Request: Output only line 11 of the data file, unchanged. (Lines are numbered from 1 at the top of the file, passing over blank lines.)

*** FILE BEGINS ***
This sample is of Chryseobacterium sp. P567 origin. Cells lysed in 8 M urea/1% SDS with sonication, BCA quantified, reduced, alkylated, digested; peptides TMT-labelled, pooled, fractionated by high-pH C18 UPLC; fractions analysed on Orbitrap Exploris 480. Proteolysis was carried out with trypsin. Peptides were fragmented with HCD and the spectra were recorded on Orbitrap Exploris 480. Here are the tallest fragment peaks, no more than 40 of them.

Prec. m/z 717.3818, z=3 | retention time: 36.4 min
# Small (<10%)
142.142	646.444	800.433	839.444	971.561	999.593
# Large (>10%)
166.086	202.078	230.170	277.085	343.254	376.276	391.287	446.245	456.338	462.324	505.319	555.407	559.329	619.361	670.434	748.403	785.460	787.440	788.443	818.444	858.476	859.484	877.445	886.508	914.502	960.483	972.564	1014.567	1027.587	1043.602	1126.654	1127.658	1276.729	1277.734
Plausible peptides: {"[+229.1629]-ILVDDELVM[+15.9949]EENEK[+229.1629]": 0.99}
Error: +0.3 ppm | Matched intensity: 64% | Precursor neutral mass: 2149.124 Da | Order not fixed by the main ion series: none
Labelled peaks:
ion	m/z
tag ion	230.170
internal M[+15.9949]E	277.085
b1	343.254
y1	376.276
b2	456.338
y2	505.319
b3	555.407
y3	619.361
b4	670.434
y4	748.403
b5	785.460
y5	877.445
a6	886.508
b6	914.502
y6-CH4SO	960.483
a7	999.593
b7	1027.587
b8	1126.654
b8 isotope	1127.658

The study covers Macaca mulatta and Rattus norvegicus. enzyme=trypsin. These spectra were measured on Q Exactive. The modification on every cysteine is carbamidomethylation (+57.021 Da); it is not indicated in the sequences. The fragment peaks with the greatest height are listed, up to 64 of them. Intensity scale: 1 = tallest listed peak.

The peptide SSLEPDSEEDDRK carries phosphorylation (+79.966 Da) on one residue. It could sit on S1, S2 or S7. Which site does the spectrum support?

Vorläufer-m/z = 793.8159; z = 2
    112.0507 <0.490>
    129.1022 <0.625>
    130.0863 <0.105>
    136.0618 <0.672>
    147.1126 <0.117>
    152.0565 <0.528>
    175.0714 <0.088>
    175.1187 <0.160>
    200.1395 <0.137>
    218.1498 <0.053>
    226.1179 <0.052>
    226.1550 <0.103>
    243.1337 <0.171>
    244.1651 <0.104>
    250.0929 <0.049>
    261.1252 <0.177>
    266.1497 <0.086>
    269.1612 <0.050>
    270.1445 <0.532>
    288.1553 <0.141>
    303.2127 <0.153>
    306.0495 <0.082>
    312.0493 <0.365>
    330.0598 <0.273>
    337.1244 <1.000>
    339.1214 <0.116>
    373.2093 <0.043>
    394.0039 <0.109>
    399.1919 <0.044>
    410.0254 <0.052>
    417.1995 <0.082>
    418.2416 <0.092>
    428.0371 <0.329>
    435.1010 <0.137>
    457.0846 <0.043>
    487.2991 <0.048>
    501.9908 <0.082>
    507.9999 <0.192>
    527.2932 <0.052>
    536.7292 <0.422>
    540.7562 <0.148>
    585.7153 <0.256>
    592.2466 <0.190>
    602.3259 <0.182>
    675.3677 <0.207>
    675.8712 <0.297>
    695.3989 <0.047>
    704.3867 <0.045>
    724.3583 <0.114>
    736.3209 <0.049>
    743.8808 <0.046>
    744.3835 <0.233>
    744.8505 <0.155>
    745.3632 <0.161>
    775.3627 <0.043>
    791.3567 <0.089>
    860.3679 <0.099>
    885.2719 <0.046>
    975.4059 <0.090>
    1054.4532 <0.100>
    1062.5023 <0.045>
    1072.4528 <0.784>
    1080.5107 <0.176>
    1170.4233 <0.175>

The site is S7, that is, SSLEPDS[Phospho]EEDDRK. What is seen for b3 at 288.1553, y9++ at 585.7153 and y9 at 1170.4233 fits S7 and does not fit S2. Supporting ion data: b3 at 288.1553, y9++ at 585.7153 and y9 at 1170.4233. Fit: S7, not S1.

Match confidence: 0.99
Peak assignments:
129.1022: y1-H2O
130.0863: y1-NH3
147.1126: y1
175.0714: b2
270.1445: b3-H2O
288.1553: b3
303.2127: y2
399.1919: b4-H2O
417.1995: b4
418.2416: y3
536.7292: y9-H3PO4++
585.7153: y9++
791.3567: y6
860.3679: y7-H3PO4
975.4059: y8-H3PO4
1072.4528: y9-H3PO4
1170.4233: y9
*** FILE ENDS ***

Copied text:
tag ion	230.170